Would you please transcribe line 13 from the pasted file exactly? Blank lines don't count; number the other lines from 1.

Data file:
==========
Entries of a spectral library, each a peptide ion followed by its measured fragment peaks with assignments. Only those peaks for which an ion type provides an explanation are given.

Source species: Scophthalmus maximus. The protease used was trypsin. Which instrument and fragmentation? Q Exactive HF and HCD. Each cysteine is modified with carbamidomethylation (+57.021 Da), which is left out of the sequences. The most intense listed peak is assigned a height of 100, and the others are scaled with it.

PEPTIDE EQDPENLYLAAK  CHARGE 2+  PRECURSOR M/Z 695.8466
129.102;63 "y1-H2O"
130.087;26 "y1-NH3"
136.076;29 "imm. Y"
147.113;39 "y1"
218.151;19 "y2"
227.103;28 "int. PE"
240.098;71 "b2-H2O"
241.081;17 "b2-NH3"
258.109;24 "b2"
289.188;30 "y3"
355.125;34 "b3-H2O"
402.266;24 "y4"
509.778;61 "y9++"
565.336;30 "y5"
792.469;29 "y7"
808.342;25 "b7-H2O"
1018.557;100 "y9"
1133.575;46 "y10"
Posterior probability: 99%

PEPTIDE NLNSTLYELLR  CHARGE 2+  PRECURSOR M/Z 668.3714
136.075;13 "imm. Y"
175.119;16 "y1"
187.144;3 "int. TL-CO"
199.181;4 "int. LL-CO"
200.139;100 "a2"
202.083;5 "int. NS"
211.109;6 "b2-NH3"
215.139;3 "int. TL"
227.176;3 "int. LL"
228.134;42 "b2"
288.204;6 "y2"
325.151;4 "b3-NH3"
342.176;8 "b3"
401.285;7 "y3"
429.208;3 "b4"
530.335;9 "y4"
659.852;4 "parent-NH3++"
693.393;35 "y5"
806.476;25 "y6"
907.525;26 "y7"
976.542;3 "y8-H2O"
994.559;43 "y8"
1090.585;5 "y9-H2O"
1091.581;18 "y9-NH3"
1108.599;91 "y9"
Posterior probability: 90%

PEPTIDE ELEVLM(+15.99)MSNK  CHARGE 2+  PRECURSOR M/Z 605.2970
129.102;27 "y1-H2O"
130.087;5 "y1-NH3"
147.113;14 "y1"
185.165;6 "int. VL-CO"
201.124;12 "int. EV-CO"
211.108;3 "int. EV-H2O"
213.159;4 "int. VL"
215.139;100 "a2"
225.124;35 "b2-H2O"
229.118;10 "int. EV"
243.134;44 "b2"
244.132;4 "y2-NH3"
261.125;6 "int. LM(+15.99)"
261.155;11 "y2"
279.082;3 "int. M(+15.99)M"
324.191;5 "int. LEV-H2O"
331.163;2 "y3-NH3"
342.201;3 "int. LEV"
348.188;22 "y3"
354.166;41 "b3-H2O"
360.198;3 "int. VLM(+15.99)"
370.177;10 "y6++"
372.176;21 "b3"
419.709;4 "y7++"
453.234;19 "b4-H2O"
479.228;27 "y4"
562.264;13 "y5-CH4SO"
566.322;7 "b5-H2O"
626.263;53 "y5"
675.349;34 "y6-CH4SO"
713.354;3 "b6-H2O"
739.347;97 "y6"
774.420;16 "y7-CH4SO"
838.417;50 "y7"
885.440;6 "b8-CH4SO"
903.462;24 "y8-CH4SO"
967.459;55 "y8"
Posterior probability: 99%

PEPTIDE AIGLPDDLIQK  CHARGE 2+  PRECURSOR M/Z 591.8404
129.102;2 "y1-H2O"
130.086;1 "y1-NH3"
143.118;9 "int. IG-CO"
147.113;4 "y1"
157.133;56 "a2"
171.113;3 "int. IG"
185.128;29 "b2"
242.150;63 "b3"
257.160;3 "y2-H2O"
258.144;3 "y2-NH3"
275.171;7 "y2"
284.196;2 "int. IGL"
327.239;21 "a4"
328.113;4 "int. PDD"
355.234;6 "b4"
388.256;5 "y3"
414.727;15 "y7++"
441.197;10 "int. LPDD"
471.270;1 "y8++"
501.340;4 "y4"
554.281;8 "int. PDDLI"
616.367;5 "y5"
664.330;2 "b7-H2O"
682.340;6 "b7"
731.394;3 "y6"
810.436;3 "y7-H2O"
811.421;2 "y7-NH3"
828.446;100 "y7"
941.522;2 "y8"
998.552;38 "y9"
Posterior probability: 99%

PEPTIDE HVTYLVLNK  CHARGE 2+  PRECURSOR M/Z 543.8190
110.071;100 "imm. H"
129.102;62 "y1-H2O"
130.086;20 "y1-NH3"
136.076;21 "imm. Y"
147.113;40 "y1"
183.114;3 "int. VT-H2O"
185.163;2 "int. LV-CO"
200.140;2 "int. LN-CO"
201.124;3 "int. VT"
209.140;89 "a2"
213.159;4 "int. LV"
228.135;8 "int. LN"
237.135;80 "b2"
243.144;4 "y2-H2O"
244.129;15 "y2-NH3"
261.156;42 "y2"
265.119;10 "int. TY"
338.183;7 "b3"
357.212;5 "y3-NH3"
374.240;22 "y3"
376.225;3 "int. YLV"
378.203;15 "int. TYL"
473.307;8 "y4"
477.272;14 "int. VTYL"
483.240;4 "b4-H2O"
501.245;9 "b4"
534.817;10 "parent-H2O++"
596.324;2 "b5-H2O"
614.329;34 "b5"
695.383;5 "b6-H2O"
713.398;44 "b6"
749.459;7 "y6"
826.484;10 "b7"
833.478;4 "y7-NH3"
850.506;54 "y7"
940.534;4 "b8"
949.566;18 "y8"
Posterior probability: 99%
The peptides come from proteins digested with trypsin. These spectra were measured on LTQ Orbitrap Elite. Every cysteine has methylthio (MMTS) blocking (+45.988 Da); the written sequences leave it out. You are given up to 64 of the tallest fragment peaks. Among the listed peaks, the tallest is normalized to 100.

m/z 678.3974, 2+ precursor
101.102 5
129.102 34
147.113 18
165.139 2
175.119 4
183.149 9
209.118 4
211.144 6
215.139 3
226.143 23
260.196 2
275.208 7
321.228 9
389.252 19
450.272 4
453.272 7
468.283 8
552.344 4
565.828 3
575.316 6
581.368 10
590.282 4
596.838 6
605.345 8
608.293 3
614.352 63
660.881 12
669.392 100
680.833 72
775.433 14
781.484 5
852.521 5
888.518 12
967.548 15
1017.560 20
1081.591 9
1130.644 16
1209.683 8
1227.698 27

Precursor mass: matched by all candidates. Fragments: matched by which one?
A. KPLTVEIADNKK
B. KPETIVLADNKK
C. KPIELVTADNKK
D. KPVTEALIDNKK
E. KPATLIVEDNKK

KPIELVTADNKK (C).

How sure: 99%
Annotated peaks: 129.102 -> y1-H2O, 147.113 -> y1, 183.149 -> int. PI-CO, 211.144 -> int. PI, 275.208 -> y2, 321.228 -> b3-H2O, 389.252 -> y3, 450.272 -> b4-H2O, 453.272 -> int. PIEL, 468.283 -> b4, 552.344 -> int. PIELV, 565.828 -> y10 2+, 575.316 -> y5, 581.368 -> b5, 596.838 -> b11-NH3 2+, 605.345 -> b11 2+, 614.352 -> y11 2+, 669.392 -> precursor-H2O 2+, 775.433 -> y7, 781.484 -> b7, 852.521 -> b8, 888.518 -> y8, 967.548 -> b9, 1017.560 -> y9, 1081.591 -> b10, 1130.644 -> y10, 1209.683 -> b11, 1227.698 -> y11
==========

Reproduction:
289.188;30 "y3"